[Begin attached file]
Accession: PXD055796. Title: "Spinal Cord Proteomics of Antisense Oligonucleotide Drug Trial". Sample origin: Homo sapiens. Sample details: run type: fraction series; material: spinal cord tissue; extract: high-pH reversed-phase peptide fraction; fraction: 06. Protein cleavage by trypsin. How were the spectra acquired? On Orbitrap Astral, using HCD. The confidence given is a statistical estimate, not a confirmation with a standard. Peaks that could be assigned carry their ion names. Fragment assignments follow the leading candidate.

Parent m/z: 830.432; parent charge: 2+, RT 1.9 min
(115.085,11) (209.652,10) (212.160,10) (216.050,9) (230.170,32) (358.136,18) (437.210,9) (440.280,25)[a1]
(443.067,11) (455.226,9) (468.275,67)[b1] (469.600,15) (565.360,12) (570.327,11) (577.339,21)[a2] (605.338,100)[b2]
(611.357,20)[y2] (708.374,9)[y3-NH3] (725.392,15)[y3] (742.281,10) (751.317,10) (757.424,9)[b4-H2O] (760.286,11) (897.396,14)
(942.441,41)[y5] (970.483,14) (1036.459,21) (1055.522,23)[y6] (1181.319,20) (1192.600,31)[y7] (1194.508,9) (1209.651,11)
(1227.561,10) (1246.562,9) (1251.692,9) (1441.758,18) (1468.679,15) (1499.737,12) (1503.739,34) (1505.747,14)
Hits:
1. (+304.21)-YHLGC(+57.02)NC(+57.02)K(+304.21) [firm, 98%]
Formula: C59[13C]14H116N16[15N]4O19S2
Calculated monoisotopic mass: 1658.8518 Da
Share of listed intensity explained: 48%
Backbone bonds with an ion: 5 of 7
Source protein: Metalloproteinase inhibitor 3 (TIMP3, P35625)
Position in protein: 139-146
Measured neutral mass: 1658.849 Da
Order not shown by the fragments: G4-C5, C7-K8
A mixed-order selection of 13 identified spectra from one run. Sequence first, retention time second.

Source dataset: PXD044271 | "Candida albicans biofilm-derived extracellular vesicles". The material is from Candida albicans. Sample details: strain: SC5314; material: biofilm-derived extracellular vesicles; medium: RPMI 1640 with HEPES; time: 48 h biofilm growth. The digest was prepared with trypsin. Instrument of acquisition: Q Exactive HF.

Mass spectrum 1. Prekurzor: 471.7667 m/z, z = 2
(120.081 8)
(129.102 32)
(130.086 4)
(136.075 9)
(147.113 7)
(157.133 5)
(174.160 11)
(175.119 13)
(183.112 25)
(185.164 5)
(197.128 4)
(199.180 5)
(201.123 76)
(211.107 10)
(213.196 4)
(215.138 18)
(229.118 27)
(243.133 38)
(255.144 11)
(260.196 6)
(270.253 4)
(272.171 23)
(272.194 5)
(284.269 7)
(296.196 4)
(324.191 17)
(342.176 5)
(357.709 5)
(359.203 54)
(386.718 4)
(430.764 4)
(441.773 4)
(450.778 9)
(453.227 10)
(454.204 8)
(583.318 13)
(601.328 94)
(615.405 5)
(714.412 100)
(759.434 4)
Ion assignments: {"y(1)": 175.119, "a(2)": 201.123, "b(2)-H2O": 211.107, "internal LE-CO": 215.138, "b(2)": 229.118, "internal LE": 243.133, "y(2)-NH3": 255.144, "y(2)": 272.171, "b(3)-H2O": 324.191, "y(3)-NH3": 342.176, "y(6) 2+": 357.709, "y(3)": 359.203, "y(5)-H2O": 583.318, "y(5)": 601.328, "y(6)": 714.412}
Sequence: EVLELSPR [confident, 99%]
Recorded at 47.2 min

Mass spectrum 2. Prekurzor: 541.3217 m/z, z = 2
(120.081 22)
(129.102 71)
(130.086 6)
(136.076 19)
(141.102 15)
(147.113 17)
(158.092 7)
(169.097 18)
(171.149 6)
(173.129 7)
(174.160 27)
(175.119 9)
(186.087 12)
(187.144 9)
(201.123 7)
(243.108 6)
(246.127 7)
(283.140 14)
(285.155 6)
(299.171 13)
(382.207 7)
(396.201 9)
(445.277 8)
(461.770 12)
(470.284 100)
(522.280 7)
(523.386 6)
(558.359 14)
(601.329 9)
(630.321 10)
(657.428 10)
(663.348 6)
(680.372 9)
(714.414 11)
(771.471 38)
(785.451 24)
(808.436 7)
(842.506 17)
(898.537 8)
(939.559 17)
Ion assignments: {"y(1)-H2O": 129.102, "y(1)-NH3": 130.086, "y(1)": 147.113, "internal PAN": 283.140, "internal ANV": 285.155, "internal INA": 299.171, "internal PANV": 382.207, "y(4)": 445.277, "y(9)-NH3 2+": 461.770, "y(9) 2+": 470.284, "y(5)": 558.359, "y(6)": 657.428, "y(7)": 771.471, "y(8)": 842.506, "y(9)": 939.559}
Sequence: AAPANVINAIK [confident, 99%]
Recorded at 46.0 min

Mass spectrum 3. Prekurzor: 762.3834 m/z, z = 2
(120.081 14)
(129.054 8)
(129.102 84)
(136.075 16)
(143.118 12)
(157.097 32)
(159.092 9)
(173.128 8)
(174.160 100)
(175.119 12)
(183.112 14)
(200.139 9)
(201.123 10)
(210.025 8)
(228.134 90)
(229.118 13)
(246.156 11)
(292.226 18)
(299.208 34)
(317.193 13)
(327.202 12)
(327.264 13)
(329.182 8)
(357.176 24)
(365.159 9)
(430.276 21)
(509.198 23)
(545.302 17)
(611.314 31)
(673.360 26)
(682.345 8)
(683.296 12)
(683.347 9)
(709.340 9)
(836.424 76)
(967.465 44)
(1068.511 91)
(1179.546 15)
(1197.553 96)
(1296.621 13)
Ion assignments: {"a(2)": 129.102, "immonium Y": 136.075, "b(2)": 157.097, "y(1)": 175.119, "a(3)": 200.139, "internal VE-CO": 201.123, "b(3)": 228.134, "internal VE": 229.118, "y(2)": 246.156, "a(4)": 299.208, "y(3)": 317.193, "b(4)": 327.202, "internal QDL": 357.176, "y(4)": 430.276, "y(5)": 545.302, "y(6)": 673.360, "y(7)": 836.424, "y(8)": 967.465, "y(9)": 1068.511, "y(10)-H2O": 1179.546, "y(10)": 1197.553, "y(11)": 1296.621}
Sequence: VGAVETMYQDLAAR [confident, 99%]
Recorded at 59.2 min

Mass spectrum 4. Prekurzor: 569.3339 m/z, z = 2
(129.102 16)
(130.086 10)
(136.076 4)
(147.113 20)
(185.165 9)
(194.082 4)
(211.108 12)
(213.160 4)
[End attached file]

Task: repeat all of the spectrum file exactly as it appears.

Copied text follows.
Accession: PXD055796. Title: "Spinal Cord Proteomics of Antisense Oligonucleotide Drug Trial". Sample origin: Homo sapiens. Sample details: run type: fraction series; material: spinal cord tissue; extract: high-pH reversed-phase peptide fraction; fraction: 06. Protein cleavage by trypsin. How were the spectra acquired? On Orbitrap Astral, using HCD. The confidence given is a statistical estimate, not a confirmation with a standard. Peaks that could be assigned carry their ion names. Fragment assignments follow the leading candidate.

Parent m/z: 830.432; parent charge: 2+, RT 1.9 min
(115.085,11) (209.652,10) (212.160,10) (216.050,9) (230.170,32) (358.136,18) (437.210,9) (440.280,25)[a1]
(443.067,11) (455.226,9) (468.275,67)[b1] (469.600,15) (565.360,12) (570.327,11) (577.339,21)[a2] (605.338,100)[b2]
(611.357,20)[y2] (708.374,9)[y3-NH3] (725.392,15)[y3] (742.281,10) (751.317,10) (757.424,9)[b4-H2O] (760.286,11) (897.396,14)
(942.441,41)[y5] (970.483,14) (1036.459,21) (1055.522,23)[y6] (1181.319,20) (1192.600,31)[y7] (1194.508,9) (1209.651,11)
(1227.561,10) (1246.562,9) (1251.692,9) (1441.758,18) (1468.679,15) (1499.737,12) (1503.739,34) (1505.747,14)
Hits:
1. (+304.21)-YHLGC(+57.02)NC(+57.02)K(+304.21) [firm, 98%]
Formula: C59[13C]14H116N16[15N]4O19S2
Calculated monoisotopic mass: 1658.8518 Da
Share of listed intensity explained: 48%
Backbone bonds with an ion: 5 of 7
Source protein: Metalloproteinase inhibitor 3 (TIMP3, P35625)
Position in protein: 139-146
Measured neutral mass: 1658.849 Da
Order not shown by the fragments: G4-C5, C7-K8
A mixed-order selection of 13 identified spectra from one run. Sequence first, retention time second.

Source dataset: PXD044271 | "Candida albicans biofilm-derived extracellular vesicles". The material is from Candida albicans. Sample details: strain: SC5314; material: biofilm-derived extracellular vesicles; medium: RPMI 1640 with HEPES; time: 48 h biofilm growth. The digest was prepared with trypsin. Instrument of acquisition: Q Exactive HF.

Mass spectrum 1. Prekurzor: 471.7667 m/z, z = 2
(120.081 8)
(129.102 32)
(130.086 4)
(136.075 9)
(147.113 7)
(157.133 5)
(174.160 11)
(175.119 13)
(183.112 25)
(185.164 5)
(197.128 4)
(199.180 5)
(201.123 76)
(211.107 10)
(213.196 4)
(215.138 18)
(229.118 27)
(243.133 38)
(255.144 11)
(260.196 6)
(270.253 4)
(272.171 23)
(272.194 5)
(284.269 7)
(296.196 4)
(324.191 17)
(342.176 5)
(357.709 5)
(359.203 54)
(386.718 4)
(430.764 4)
(441.773 4)
(450.778 9)
(453.227 10)
(454.204 8)
(583.318 13)
(601.328 94)
(615.405 5)
(714.412 100)
(759.434 4)
Ion assignments: {"y(1)": 175.119, "a(2)": 201.123, "b(2)-H2O": 211.107, "internal LE-CO": 215.138, "b(2)": 229.118, "internal LE": 243.133, "y(2)-NH3": 255.144, "y(2)": 272.171, "b(3)-H2O": 324.191, "y(3)-NH3": 342.176, "y(6) 2+": 357.709, "y(3)": 359.203, "y(5)-H2O": 583.318, "y(5)": 601.328, "y(6)": 714.412}
Sequence: EVLELSPR [confident, 99%]
Recorded at 47.2 min

Mass spectrum 2. Prekurzor: 541.3217 m/z, z = 2
(120.081 22)
(129.102 71)
(130.086 6)
(136.076 19)
(141.102 15)
(147.113 17)
(158.092 7)
(169.097 18)
(171.149 6)
(173.129 7)
(174.160 27)
(175.119 9)
(186.087 12)
(187.144 9)
(201.123 7)
(243.108 6)
(246.127 7)
(283.140 14)
(285.155 6)
(299.171 13)
(382.207 7)
(396.201 9)
(445.277 8)
(461.770 12)
(470.284 100)
(522.280 7)
(523.386 6)
(558.359 14)
(601.329 9)
(630.321 10)
(657.428 10)
(663.348 6)
(680.372 9)
(714.414 11)
(771.471 38)
(785.451 24)
(808.436 7)
(842.506 17)
(898.537 8)
(939.559 17)
Ion assignments: {"y(1)-H2O": 129.102, "y(1)-NH3": 130.086, "y(1)": 147.113, "internal PAN": 283.140, "internal ANV": 285.155, "internal INA": 299.171, "internal PANV": 382.207, "y(4)": 445.277, "y(9)-NH3 2+": 461.770, "y(9) 2+": 470.284, "y(5)": 558.359, "y(6)": 657.428, "y(7)": 771.471, "y(8)": 842.506, "y(9)": 939.559}
Sequence: AAPANVINAIK [confident, 99%]
Recorded at 46.0 min

Mass spectrum 3. Prekurzor: 762.3834 m/z, z = 2
(120.081 14)
(129.054 8)
(129.102 84)
(136.075 16)
(143.118 12)
(157.097 32)
(159.092 9)
(173.128 8)
(174.160 100)
(175.119 12)
(183.112 14)
(200.139 9)
(201.123 10)
(210.025 8)
(228.134 90)
(229.118 13)
(246.156 11)
(292.226 18)
(299.208 34)
(317.193 13)
(327.202 12)
(327.264 13)
(329.182 8)
(357.176 24)
(365.159 9)
(430.276 21)
(509.198 23)
(545.302 17)
(611.314 31)
(673.360 26)
(682.345 8)
(683.296 12)
(683.347 9)
(709.340 9)
(836.424 76)
(967.465 44)
(1068.511 91)
(1179.546 15)
(1197.553 96)
(1296.621 13)
Ion assignments: {"a(2)": 129.102, "immonium Y": 136.075, "b(2)": 157.097, "y(1)": 175.119, "a(3)": 200.139, "internal VE-CO": 201.123, "b(3)": 228.134, "internal VE": 229.118, "y(2)": 246.156, "a(4)": 299.208, "y(3)": 317.193, "b(4)": 327.202, "internal QDL": 357.176, "y(4)": 430.276, "y(5)": 545.302, "y(6)": 673.360, "y(7)": 836.424, "y(8)": 967.465, "y(9)": 1068.511, "y(10)-H2O": 1179.546, "y(10)": 1197.553, "y(11)": 1296.621}
Sequence: VGAVETMYQDLAAR [confident, 99%]
Recorded at 59.2 min

Mass spectrum 4. Prekurzor: 569.3339 m/z, z = 2
(129.102 16)
(130.086 10)
(136.076 4)
(147.113 20)
(185.165 9)
(194.082 4)
(211.108 12)
(213.160 4)